Tyne & Wear

Kate Middleton's fascinator helps Whitley Bay ex-pat

Kate Middleton wearing a fascinator
Image caption Kate Middleton is snapped wearing a fascinator and everyone wants one

Before Kate Middleton hit the headlines, Abigail Beveridge was a North Tyneside milliner living in Canada with a business that was "ticking over".

She makes fascinators - a cross between a small hat and a glorified hair adornment.

But, she says, ever since Kate Middleton was seen wearing one, people have been "going absolutely mad for them" - even though the future queen's fascinator was not one of hers.

For 18 months Ms Beveridge had been selling mostly to mothers of the bride and bridesmaids.

Now, she said: "Everybody wants to wear one. They just have to have one.

"As soon as they speak to me on the phone they're like, 'Oh you're from England. Oh well, it must be authentic then'."

Laughing, she added: "So I'm making a little goldmine over here out of fascinators that a lot of people hadn't heard of two years ago."

'Going crazy'

Ms Beveridge left Whitley Bay for Toronto in 2007.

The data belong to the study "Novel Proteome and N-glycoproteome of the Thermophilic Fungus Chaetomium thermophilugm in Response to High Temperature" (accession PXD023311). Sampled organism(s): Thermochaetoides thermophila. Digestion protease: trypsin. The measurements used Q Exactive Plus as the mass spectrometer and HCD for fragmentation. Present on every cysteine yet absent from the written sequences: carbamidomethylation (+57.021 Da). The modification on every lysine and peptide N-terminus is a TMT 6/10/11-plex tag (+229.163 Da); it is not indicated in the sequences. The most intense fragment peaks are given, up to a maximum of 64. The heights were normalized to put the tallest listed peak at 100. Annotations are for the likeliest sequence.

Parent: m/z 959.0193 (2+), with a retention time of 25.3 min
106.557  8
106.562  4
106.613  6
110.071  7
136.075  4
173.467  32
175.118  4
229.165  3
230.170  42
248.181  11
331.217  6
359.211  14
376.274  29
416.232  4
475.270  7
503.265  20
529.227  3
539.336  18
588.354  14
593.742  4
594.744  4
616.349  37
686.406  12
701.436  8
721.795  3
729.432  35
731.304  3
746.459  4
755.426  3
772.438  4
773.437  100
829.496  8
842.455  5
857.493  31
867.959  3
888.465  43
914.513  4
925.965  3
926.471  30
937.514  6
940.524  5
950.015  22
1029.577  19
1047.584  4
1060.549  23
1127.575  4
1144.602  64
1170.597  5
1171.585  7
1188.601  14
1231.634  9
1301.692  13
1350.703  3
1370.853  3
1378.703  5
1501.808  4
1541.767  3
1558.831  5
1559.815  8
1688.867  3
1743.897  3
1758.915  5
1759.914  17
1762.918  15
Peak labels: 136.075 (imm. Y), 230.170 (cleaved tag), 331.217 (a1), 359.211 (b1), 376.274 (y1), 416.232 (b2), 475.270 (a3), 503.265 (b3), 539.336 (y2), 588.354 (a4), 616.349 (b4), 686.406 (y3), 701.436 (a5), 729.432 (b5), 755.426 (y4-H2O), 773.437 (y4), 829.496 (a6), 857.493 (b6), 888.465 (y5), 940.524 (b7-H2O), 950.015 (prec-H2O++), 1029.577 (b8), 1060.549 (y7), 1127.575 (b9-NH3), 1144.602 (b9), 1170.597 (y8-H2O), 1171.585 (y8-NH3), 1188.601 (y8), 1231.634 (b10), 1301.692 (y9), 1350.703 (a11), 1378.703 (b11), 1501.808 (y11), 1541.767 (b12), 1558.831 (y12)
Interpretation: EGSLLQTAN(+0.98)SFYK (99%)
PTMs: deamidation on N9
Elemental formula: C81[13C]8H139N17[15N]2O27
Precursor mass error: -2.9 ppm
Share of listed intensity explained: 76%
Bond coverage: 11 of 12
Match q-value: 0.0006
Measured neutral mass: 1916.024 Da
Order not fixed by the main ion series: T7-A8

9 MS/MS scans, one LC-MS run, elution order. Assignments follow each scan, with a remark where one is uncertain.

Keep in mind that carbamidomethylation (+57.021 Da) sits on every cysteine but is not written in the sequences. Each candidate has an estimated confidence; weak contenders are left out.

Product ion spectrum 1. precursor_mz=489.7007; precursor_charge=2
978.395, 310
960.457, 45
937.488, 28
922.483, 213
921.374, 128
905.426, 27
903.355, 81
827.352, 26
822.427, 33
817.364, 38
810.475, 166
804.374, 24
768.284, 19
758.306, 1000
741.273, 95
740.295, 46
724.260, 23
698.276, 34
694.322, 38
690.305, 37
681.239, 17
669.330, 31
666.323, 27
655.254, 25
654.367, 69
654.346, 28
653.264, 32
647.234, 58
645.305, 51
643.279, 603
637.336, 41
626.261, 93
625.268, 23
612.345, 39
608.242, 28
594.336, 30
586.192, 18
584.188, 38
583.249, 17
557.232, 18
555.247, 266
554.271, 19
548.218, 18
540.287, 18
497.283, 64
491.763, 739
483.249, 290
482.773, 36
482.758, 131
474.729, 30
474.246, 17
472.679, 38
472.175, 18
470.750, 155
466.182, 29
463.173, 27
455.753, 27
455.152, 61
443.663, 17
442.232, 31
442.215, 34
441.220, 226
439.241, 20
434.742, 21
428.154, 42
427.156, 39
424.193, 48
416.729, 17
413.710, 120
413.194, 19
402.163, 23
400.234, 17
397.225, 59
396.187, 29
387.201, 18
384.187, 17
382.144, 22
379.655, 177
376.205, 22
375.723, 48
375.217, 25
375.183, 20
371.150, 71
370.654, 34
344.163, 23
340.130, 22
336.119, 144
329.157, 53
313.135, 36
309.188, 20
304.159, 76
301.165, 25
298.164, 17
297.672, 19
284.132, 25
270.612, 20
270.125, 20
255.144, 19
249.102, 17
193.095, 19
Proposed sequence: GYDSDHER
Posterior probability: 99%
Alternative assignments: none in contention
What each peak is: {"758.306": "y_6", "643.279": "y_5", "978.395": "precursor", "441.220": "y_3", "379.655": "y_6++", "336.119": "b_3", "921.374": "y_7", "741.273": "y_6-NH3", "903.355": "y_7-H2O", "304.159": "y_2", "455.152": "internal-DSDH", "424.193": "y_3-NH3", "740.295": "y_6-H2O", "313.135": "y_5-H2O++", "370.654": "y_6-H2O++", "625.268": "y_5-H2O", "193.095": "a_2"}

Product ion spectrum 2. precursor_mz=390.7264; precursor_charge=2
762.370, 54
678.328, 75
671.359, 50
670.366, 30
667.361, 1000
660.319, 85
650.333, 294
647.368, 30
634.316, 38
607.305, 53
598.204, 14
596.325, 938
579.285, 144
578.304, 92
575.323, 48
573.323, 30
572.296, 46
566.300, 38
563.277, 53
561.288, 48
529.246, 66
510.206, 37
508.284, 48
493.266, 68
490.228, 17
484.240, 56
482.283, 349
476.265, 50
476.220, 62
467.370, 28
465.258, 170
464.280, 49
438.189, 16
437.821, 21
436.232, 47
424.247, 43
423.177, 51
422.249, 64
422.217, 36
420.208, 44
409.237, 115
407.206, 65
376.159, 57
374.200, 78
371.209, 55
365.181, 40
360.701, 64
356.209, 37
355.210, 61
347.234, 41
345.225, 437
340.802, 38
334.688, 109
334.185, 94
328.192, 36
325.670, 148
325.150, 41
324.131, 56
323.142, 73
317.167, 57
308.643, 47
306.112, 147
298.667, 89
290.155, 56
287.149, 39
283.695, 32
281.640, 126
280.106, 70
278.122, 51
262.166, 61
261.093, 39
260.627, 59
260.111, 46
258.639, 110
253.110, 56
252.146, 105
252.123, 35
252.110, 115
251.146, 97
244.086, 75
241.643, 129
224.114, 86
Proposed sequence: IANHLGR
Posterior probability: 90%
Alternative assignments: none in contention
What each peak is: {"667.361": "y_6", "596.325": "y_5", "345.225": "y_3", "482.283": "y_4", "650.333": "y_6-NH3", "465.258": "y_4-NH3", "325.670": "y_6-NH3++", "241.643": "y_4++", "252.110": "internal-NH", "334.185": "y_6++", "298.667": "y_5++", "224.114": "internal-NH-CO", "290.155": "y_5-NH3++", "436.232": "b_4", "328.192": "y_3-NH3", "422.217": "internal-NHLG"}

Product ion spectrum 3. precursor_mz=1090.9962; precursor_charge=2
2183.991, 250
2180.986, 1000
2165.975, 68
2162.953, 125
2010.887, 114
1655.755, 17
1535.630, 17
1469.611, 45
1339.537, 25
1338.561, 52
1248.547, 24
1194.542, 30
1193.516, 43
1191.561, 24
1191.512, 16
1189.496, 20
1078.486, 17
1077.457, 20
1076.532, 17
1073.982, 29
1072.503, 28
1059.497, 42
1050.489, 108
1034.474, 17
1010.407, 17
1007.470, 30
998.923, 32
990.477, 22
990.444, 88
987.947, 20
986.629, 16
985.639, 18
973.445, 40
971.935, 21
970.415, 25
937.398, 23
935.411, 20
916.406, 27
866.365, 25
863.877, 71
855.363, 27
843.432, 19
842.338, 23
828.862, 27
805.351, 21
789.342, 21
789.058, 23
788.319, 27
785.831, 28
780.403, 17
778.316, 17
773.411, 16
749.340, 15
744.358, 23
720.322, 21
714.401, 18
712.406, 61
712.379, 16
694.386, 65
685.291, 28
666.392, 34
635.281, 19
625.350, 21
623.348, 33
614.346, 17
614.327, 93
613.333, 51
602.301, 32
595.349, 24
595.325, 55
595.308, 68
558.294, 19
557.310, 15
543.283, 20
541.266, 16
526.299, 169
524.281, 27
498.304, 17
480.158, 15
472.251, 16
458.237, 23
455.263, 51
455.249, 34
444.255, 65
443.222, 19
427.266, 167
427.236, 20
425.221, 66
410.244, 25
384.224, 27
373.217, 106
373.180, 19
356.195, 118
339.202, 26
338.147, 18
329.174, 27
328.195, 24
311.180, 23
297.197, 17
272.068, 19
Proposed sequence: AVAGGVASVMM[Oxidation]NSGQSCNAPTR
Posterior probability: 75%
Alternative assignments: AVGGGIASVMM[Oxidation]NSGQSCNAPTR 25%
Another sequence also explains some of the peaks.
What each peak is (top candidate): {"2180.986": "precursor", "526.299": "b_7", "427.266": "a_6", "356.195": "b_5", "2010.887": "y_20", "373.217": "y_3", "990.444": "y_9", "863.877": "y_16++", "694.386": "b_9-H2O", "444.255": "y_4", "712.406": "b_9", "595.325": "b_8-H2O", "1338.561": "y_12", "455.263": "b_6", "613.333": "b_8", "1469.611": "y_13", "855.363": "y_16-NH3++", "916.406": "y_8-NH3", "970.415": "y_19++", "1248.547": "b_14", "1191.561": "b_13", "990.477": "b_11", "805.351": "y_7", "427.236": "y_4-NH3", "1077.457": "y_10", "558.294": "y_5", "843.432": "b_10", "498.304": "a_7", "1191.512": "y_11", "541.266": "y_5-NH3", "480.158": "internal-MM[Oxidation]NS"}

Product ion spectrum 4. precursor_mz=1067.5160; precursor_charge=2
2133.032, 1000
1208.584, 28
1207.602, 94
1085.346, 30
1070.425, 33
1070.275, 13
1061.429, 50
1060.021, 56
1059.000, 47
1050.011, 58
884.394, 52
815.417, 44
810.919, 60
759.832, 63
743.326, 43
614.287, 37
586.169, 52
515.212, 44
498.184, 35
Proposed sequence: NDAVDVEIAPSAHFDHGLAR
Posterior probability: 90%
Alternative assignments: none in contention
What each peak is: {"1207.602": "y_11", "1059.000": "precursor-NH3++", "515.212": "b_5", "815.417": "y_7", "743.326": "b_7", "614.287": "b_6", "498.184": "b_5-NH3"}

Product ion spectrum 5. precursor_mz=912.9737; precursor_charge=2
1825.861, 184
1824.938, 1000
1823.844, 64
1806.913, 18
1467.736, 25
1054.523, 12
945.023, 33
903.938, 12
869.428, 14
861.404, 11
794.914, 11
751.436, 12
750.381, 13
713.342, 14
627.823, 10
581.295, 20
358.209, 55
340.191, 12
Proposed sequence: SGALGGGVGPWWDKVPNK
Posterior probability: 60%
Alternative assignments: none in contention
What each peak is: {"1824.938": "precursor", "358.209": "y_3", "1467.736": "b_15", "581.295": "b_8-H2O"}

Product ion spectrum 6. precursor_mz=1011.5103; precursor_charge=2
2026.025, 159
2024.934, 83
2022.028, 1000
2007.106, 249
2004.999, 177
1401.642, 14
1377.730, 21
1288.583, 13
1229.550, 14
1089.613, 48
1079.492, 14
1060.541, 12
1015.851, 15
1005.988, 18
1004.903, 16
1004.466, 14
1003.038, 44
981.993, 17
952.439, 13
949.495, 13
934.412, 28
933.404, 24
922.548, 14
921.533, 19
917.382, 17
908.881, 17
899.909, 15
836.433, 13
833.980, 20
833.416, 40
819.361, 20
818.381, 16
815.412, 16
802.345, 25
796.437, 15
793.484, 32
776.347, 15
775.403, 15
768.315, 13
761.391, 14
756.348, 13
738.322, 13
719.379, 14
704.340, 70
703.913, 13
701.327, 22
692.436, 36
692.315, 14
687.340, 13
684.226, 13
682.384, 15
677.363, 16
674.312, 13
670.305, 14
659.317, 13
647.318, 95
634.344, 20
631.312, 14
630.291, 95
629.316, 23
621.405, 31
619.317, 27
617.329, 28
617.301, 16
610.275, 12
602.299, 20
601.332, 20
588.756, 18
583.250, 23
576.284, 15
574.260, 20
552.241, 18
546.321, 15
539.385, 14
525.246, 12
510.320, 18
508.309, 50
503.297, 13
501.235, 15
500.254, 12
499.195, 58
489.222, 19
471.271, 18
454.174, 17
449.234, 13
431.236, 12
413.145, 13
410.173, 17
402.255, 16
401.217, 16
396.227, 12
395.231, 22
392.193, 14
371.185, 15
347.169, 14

Her husband - a former ice hockey player for the Newcastle Vipers - is Canadian.

In Canada she found a nation of people extremely keen on Britain and the Royal Family, partly thanks to a thriving community of ex-pats.

She said: "Everybody's going crazy for William and Kate over here and I've been making a few [fascinators] for ladies who are travelling over to London just to stand in the crowds."

Ms Beveridge said even though Toronto is five hours behind the UK people would be celebrating the royal wedding as it happened.

She said: "The coverage starts over here at three in the morning so I know a lot of girls are taking the day off work just to watch it.

"And there's one of the big hotels, it's a traditional, old, English-style hotel in downtown Toronto, they open to do full English breakfast at 3 o'clock in the morning!"

Ms Beveridge has her own stressful Royal Wedding party to organise.

As a mother of a five-year-old and a two-year-old she has 10 under-fives coming for a "princess tea".

Decorated with union jacks and bunting sent over from home, of course.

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